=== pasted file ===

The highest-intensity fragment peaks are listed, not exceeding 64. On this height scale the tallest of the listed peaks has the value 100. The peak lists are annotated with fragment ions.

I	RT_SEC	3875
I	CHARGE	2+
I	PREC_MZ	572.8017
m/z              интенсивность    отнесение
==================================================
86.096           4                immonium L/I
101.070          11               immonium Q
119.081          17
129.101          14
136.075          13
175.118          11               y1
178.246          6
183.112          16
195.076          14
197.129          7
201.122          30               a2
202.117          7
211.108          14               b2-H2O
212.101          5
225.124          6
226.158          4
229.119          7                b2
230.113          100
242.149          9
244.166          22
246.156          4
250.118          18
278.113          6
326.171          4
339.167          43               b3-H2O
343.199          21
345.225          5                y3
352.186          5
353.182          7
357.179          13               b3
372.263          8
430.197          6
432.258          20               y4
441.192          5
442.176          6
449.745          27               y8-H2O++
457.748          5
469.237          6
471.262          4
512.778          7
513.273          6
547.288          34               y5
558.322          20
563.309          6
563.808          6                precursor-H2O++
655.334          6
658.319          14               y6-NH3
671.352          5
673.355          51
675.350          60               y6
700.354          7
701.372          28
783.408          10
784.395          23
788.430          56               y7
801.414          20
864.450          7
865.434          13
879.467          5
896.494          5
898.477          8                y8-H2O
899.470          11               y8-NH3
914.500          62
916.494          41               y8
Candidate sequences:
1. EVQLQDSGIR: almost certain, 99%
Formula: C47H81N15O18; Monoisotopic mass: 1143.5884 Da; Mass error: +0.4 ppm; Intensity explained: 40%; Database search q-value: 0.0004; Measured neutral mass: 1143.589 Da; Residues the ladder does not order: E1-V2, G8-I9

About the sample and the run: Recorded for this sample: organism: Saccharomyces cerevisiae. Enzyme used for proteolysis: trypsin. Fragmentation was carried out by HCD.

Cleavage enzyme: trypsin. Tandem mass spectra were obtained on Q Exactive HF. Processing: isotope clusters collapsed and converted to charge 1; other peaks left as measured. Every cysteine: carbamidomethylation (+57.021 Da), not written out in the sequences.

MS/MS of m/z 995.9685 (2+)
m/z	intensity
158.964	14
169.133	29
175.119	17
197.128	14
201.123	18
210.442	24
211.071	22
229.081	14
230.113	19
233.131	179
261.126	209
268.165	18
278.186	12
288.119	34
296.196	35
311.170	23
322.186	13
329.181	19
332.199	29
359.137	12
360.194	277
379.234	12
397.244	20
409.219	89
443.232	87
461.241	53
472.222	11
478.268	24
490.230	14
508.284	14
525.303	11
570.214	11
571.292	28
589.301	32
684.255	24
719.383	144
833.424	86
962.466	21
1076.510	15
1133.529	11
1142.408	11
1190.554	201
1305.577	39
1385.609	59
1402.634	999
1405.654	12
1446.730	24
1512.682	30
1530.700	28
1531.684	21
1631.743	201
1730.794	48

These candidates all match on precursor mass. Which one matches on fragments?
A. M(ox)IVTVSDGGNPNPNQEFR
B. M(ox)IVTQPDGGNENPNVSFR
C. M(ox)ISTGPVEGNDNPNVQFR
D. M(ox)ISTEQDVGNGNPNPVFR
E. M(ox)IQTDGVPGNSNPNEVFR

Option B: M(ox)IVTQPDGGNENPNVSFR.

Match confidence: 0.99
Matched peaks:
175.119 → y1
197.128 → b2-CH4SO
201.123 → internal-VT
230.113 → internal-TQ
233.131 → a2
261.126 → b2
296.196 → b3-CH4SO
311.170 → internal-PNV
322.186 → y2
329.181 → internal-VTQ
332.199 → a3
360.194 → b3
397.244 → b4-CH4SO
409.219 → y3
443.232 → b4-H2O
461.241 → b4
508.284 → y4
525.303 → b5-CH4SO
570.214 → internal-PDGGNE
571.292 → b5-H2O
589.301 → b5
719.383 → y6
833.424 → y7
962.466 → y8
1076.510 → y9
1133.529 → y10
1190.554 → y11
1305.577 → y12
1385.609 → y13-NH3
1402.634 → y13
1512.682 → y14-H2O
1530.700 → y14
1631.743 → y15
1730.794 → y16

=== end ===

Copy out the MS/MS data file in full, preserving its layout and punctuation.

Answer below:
The highest-intensity fragment peaks are listed, not exceeding 64. On this height scale the tallest of the listed peaks has the value 100. The peak lists are annotated with fragment ions.

I	RT_SEC	3875
I	CHARGE	2+
I	PREC_MZ	572.8017
m/z              интенсивность    отнесение
==================================================
86.096           4                immonium L/I
101.070          11               immonium Q
119.081          17
129.101          14
136.075          13
175.118          11               y1
178.246          6
183.112          16
195.076          14
197.129          7
201.122          30               a2
202.117          7
211.108          14               b2-H2O
212.101          5
225.124          6
226.158          4
229.119          7                b2
230.113          100
242.149          9
244.166          22
246.156          4
250.118          18
278.113          6
326.171          4
339.167          43               b3-H2O
343.199          21
345.225          5                y3
352.186          5
353.182          7
357.179          13               b3
372.263          8
430.197          6
432.258          20               y4
441.192          5
442.176          6
449.745          27               y8-H2O++
457.748          5
469.237          6
471.262          4
512.778          7
513.273          6
547.288          34               y5
558.322          20
563.309          6
563.808          6                precursor-H2O++
655.334          6
658.319          14               y6-NH3
671.352          5
673.355          51
675.350          60               y6
700.354          7
701.372          28
783.408          10
784.395          23
788.430          56               y7
801.414          20
864.450          7
865.434          13
879.467          5
896.494          5
898.477          8                y8-H2O
899.470          11               y8-NH3
914.500          62
916.494          41               y8
Candidate sequences:
1. EVQLQDSGIR: almost certain, 99%
Formula: C47H81N15O18; Monoisotopic mass: 1143.5884 Da; Mass error: +0.4 ppm; Intensity explained: 40%; Database search q-value: 0.0004; Measured neutral mass: 1143.589 Da; Residues the ladder does not order: E1-V2, G8-I9

About the sample and the run: Recorded for this sample: organism: Saccharomyces cerevisiae. Enzyme used for proteolysis: trypsin. Fragmentation was carried out by HCD.

Cleavage enzyme: trypsin. Tandem mass spectra were obtained on Q Exactive HF. Processing: isotope clusters collapsed and converted to charge 1; other peaks left as measured. Every cysteine: carbamidomethylation (+57.021 Da), not written out in the sequences.

MS/MS of m/z 995.9685 (2+)
m/z	intensity
158.964	14
169.133	29
175.119	17
197.128	14
201.123	18
210.442	24
211.071	22
229.081	14
230.113	19
233.131	179
261.126	209
268.165	18
278.186	12
288.119	34
296.196	35
311.170	23
322.186	13
329.181	19
332.199	29
359.137	12
360.194	277
379.234	12
397.244	20
409.219	89
443.232	87
461.241	53
472.222	11
478.268	24
490.230	14
508.284	14
525.303	11
570.214	11
571.292	28
589.301	32
684.255	24
719.383	144
833.424	86
962.466	21
1076.510	15
1133.529	11
1142.408	11
1190.554	201
1305.577	39
1385.609	59
1402.634	999
1405.654	12
1446.730	24
1512.682	30
1530.700	28
1531.684	21
1631.743	201
1730.794	48

These candidates all match on precursor mass. Which one matches on fragments?
A. M(ox)IVTVSDGGNPNPNQEFR
B. M(ox)IVTQPDGGNENPNVSFR
C. M(ox)ISTGPVEGNDNPNVQFR
D. M(ox)ISTEQDVGNGNPNPVFR
E. M(ox)IQTDGVPGNSNPNEVFR

Option B: M(ox)IVTQPDGGNENPNVSFR.

Match confidence: 0.99
Matched peaks:
175.119 → y1
197.128 → b2-CH4SO
201.123 → internal-VT
230.113 → internal-TQ
233.131 → a2
261.126 → b2
296.196 → b3-CH4SO
311.170 → internal-PNV
322.186 → y2
329.181 → internal-VTQ
332.199 → a3
360.194 → b3
397.244 → b4-CH4SO
409.219 → y3
443.232 → b4-H2O
461.241 → b4
508.284 → y4
525.303 → b5-CH4SO
570.214 → internal-PDGGNE
571.292 → b5-H2O
589.301 → b5
719.383 → y6
833.424 → y7
962.466 → y8
1076.510 → y9
1133.529 → y10
1190.554 → y11
1305.577 → y12
1385.609 → y13-NH3
1402.634 → y13
1512.682 → y14-H2O
1530.700 → y14
1631.743 → y15
1730.794 → y16